Currency markets were flat on Tuesday (8 November), with investors across the world waiting with trepidation as US voters headed to the polls.

Stock markets rallied on Monday, after five major polls on showed Hillary Clinton to still be in the lead in the race to the White House, after the FBI said it found no evidence of criminality in the Democratic candidate's emails.

On the day of the vote, however, traders were playing the waiting game. The dollar was largely unchanged against its major rivals, with the exception of the yen and the Australian dollar, gaining 0.31% to ¥104.74 and 0.11% to AUD$1.2972 respectively against the pair.

The Japanese currency, traditionally seen as a safe haven, weakened for the third consecutive day, which seemed to strengthen the belief Clinton will pip Trump in the presidential race.

However, FXTM chief market strategist Hussein Sayed warned against reading too much into the polls. "In a year full of surprises I will be reluctant to take big positions and would rather hedge against the unknown especially since a Clinton win is priced in to some extent.

"We shouldn't forget that the pound traded at $1.5 against the dollar on the day of the Brexit referendum."

The Mexican peso, which in recent weeks has become a de-facto gauge of election prospects – it would rally in case of a Clinton win – was 0.22% lower against the dollar, trading at 18.5528 pesos per dollar, after its implied volatility jumped to the highest level since October 2008 overnight.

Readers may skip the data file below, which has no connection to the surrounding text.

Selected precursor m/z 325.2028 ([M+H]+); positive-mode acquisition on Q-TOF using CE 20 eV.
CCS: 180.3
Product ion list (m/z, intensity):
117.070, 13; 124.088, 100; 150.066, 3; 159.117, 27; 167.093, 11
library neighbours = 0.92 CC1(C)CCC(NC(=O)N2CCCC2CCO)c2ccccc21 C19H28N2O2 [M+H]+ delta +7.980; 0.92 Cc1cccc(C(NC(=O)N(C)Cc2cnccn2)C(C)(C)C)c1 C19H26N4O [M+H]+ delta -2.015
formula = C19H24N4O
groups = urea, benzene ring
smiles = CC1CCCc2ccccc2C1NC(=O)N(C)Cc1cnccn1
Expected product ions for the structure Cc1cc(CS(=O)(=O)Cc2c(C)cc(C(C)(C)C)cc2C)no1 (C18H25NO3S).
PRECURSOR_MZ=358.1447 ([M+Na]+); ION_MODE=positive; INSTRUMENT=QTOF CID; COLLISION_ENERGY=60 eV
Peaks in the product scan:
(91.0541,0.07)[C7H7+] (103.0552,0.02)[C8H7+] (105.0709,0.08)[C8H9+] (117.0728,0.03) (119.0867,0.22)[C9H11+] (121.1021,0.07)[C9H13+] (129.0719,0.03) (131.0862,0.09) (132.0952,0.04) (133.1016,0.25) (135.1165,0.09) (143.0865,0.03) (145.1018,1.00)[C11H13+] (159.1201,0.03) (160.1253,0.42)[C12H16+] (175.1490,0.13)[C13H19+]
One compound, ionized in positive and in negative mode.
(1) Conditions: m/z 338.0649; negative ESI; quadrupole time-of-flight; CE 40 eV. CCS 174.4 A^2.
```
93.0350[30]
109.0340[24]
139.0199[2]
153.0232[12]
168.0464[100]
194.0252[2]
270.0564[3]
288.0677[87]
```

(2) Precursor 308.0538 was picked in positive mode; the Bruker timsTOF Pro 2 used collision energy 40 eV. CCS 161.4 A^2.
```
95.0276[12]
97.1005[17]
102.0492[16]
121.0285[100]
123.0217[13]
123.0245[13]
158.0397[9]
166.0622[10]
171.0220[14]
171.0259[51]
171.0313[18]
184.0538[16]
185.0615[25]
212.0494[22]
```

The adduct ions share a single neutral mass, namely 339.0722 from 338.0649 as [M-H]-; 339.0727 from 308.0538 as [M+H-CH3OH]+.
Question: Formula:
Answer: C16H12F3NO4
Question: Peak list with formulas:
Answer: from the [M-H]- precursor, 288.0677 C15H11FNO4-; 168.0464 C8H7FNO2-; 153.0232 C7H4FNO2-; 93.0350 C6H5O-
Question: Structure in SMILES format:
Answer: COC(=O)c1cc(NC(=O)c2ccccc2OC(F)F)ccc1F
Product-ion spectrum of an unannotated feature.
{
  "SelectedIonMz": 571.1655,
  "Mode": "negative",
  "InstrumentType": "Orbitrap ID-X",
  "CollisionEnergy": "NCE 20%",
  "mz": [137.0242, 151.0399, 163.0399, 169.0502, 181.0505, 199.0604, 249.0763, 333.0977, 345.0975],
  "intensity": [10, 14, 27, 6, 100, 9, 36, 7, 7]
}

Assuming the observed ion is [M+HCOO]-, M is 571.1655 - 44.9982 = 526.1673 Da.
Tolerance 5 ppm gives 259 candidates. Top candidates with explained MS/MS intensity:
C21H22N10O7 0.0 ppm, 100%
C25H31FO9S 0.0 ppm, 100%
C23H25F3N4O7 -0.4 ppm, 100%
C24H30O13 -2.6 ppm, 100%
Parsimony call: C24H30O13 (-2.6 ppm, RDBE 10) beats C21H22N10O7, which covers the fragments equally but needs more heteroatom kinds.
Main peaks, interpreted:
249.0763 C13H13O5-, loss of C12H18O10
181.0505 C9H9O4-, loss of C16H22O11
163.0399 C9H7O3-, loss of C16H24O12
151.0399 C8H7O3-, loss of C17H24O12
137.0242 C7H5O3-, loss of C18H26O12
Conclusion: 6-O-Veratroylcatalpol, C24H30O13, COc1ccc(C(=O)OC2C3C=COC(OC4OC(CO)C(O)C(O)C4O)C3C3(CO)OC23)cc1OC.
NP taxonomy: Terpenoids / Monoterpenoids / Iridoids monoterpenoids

Meanwhile, the greenback edged higher 0.18% higher against the Swiss Franc, which is also considered a safe haven, to CHF 0.9761. The latter and the yen could record sharp gains should Trump secure a four-year mandate.

"A number of currencies will be vulnerable to tonight's vote, even beyond the US dollar and the peso, which appear most exposed," said Oanda's senior analyst Craig Erlam. "The safe havens, most notably the yen and the Swiss franc, could appreciate considerably in the event of a Trump victory which may force their central banks to respond quite rapidly."

Should Trump pull off a major surprise and replace Barack Obama at the White House, the dollar could suffer a sharper decline against the pound, according to Caxton FX analyst Alexandra Russell-Oliver.

Oliver indicated a 5%-10% drop in the value of the US dollar was "entirely possible" should Trump be elected. "In terms of the bigger picture, the global implications of this swing in the market becomes a huge issue for countries with US dollar denominated debt in the emerging market amongst others," she said.

"Should we be trading at $1.2500 [to the pound] just prior to the election, we could be seeing a trading range between $1.3100 and 1.3500 in the instant aftermath of the result."

Meanwhile, the pound was also largely unchanged, trading at $1.2393 and €1.1223, after a disappointing 0.4% drop in UK industrial production in September was met with little response.